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It’s hard to imagine, but school-aged children today either weren’t born yet when 9/11 happened or they were too young to remember it. How do you talk about such a tragedy with young kids?
Recently, I was asked to write an honest review in return for a free copy of the young adult book, Eleven, by Tom Rogers. I agreed, thinking that it might be a good book for Sweet Hippie Daughter to read in September, as we get the school year rolling.
The book has 40 chapters, many only a page or 2 long and it’s a quick read. I finished it in 2 days. It moves quickly and never loses your attention for a moment.
The story is told from the perspective of Alex, a little boy who is turning eleven on September 11, 2001. For the most part, the entire book is about that one day in the boy’s life. I think that most any young reader would find Alex to be an extremely relatable character. He wakes up, the morning of his birthday, full of hopes and expectations. He struggles a bit to listen and follow the rules the way he knows he should. He encounters bullies and friends on the way to school and then he’s sent home early for reasons none of the kids understand. He finds himself swept into a series of events as he realizes that The World Trade Center has been attacked and his father, who works there, might never be coming home.
Along the way he meets and befriends Mac, an elderly man whose son also works in the Twin Towers and Radar, “The World’s Best Dog.”
I felt the author did an extraordinary job of presenting the human side of what happened on that day. You can almost feel the confusion of the children as they are sent home from school for “no reason,” the fear of the parents when they send the kids out to play in the yards with a strict “no TV” rule, and the powerful bonding of the citizens of New York as they came together to face something unlike anything they’d known before.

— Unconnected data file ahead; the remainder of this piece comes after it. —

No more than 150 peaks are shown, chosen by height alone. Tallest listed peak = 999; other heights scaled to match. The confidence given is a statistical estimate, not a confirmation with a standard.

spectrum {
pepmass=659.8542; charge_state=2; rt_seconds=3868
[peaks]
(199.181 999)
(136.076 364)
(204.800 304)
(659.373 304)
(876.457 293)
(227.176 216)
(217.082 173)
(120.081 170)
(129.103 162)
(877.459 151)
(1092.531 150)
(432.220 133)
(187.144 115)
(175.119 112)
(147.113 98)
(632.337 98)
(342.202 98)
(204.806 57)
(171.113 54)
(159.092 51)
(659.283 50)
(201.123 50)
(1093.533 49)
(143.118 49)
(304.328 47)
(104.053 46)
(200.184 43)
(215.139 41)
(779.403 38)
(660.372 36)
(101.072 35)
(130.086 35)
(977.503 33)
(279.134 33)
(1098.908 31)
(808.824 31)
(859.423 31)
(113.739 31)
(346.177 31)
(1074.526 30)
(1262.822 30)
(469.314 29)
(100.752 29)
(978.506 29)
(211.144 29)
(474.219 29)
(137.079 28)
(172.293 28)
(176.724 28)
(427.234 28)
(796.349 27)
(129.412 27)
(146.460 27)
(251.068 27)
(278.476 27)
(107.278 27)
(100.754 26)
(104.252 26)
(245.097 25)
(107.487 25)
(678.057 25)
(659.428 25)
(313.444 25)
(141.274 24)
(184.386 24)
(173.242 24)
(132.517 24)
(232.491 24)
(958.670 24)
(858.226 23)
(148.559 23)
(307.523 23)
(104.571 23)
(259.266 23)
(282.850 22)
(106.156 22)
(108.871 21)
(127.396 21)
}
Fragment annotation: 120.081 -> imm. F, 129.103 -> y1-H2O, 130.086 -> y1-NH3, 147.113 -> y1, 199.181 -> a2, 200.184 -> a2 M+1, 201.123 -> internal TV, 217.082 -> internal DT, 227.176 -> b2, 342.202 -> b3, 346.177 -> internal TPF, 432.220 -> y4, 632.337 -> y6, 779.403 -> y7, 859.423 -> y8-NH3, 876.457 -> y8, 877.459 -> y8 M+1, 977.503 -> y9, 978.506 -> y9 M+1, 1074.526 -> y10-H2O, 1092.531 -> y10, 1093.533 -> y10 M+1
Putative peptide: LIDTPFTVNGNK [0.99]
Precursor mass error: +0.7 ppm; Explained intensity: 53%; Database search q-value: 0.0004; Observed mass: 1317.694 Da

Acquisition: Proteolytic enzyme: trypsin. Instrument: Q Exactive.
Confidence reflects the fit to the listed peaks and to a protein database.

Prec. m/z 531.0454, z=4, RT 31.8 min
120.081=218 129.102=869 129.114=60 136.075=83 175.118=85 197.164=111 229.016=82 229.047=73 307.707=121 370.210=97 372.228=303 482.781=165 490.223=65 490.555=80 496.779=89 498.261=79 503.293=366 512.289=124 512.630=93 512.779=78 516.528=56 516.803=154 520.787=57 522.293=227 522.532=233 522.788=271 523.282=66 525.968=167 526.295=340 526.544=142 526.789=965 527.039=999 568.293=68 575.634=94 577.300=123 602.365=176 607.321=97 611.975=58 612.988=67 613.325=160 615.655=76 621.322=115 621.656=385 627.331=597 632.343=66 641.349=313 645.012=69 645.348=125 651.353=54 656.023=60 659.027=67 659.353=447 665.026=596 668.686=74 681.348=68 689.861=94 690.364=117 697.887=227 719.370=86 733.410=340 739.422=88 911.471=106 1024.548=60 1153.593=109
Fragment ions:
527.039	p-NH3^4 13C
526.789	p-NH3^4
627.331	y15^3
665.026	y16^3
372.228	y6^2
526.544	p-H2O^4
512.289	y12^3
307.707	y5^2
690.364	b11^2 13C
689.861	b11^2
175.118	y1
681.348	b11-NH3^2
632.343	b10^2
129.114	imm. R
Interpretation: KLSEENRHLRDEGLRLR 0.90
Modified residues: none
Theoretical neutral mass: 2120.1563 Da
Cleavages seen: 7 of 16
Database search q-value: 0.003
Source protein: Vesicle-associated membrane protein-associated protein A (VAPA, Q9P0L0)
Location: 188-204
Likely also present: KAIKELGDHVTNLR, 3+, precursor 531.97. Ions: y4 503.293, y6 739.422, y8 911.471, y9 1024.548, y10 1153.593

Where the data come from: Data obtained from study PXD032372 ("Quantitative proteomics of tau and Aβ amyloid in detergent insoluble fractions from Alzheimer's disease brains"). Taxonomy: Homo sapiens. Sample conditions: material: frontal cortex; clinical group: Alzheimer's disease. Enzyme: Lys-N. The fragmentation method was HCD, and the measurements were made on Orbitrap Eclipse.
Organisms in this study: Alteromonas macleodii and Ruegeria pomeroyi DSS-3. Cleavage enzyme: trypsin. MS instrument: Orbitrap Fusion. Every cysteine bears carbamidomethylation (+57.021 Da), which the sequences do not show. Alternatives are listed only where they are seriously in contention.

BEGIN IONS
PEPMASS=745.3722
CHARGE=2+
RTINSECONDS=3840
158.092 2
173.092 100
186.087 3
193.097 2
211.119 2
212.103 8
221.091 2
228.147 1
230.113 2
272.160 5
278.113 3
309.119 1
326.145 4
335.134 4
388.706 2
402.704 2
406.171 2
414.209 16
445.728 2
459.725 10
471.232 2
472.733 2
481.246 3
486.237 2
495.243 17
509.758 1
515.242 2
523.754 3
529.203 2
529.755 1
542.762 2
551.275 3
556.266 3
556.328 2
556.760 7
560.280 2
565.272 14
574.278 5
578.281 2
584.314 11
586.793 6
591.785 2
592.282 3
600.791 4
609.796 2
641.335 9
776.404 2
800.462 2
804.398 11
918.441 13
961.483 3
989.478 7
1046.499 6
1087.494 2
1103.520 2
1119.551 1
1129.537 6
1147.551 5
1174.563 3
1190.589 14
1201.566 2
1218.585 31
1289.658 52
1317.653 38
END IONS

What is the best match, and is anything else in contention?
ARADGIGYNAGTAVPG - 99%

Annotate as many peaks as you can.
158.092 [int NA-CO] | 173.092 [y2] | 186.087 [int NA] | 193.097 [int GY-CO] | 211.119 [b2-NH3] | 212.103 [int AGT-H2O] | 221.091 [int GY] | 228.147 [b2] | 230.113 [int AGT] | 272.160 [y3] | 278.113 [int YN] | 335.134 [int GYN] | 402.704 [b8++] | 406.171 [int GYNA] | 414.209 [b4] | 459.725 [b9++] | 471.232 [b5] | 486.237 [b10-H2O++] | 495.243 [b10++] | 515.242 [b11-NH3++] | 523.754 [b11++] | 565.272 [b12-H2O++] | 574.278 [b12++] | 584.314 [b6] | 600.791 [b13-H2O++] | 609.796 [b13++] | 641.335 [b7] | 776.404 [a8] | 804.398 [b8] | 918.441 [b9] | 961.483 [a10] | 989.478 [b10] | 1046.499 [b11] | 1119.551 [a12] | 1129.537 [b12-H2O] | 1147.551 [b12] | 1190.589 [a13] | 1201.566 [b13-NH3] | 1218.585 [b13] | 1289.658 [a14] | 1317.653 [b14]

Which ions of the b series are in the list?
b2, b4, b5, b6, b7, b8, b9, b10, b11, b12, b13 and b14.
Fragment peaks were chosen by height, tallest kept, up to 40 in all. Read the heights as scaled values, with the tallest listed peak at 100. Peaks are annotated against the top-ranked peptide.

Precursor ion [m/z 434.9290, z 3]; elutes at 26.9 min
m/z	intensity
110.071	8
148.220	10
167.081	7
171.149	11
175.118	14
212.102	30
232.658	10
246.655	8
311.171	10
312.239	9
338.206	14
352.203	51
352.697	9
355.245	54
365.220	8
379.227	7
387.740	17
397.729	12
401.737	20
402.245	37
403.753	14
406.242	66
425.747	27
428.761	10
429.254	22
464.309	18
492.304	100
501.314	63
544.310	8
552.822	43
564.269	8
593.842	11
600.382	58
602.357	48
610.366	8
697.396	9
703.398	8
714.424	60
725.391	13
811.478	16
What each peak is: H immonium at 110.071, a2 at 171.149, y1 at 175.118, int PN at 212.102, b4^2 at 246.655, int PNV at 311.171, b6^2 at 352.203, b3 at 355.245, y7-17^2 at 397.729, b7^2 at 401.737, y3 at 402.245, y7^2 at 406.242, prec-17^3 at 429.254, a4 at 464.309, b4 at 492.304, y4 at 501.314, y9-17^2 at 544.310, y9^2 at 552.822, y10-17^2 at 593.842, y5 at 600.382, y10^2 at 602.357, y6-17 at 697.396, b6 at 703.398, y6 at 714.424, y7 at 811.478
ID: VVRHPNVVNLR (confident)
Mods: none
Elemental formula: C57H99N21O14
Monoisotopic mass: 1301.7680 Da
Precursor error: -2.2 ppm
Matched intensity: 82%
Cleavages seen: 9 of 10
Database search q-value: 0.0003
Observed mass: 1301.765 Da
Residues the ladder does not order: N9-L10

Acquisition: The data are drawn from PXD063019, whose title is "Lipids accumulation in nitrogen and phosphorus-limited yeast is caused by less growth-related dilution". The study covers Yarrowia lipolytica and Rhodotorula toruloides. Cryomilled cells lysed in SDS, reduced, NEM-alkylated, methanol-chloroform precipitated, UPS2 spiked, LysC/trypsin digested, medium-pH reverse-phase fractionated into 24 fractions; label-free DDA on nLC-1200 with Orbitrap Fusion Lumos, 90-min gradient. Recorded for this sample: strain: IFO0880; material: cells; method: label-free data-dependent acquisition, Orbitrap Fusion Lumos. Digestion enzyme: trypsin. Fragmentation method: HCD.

The book is honest in depicting the violence of what happened and the reader, at more than one point, finds themselves in the midst of the destruction, surrounded by the wounded, dead and dying. That said, at no point was the story overtly gory or sensationalist. The focus was put on the thoughts and feelings of the survivors, their will to help one another, and their longing to get home and embrace their families.
There is little, if any, mention of politics. It is the story of what happened on that one day and, if memory serves, on that day none of us really knew or understood why the bombers carried out their acts of terror. We only knew that we’d been attacked and we were frightened and seeking answers – just like the characters so vividly brought to life in the book.
I wouldn’t hesitate to recommend Eleven to anyone for themselves or their child. It’s an interesting book to read but I think it would also serve as a great platform for opening up a discussion about 9/11 and all that led up to it and followed it. I intend to have my 5th grader read it this September.
Are you, too, seeking to save the earth, promote world peace and raise productive citizens without expending too much effort?
If we work on our goals together, they may be a little easier to achieve!